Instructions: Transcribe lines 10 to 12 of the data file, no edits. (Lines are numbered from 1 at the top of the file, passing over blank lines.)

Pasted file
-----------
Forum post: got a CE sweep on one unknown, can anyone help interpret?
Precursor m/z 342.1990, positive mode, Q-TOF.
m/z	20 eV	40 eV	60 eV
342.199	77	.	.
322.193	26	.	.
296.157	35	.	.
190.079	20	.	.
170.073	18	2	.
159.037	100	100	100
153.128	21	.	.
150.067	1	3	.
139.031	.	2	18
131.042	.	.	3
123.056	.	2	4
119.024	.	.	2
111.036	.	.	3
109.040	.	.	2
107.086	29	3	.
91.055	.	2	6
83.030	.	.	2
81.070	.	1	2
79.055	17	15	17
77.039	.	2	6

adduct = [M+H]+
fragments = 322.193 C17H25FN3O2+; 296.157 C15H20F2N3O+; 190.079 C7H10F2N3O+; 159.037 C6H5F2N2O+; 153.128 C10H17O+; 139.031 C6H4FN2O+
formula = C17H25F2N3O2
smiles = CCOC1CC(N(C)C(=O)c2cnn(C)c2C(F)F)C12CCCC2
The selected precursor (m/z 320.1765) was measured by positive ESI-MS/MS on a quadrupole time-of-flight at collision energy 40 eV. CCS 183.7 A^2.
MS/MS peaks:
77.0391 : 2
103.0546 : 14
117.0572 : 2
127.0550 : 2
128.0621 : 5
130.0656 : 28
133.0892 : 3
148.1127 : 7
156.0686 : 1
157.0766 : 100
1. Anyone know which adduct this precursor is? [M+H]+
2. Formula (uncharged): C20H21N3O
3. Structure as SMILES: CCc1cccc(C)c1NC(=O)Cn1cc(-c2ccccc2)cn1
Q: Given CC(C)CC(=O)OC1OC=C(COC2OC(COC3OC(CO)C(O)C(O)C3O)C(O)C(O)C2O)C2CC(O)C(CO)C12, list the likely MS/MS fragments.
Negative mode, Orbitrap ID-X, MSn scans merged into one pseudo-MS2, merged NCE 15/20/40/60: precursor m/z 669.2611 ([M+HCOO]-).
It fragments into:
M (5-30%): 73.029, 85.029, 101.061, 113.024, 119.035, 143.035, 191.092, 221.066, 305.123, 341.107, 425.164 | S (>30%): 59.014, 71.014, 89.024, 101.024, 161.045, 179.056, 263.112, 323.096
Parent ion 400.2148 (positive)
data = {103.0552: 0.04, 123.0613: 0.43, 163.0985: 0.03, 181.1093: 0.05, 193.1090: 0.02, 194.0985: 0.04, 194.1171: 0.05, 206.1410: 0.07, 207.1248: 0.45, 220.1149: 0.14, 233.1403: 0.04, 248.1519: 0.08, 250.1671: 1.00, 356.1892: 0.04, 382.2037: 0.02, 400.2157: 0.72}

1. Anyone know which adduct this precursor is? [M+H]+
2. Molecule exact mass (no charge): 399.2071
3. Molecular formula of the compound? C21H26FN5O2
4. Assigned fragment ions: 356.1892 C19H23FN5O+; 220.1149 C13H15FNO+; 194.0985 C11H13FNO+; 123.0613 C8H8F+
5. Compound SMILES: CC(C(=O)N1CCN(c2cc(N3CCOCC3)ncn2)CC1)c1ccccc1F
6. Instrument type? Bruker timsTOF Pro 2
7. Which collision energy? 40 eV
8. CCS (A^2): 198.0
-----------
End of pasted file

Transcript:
153.128	21	.	.
150.067	1	3	.
139.031	.	2	18